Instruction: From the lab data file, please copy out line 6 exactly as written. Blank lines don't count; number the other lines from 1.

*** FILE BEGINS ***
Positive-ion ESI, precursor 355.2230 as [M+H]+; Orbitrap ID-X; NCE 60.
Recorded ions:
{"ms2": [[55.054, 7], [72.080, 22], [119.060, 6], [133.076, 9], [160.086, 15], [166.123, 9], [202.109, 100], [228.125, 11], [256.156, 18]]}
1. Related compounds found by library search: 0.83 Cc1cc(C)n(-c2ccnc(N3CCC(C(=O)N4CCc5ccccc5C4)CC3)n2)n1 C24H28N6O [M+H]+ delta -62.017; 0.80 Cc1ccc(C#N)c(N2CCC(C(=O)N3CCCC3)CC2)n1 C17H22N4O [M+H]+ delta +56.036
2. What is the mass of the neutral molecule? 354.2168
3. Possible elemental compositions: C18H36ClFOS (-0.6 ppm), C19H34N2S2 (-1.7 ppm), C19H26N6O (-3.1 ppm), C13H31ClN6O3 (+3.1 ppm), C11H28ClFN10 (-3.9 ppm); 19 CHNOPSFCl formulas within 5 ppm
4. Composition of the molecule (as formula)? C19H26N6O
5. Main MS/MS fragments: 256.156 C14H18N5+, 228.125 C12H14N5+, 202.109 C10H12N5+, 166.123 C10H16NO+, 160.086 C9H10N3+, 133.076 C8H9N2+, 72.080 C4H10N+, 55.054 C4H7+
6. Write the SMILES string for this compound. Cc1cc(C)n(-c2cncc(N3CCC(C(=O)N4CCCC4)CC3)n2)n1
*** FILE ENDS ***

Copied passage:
3. Possible elemental compositions: C18H36ClFOS (-0.6 ppm), C19H34N2S2 (-1.7 ppm), C19H26N6O (-3.1 ppm), C13H31ClN6O3 (+3.1 ppm), C11H28ClFN10 (-3.9 ppm); 19 CHNOPSFCl formulas within 5 ppm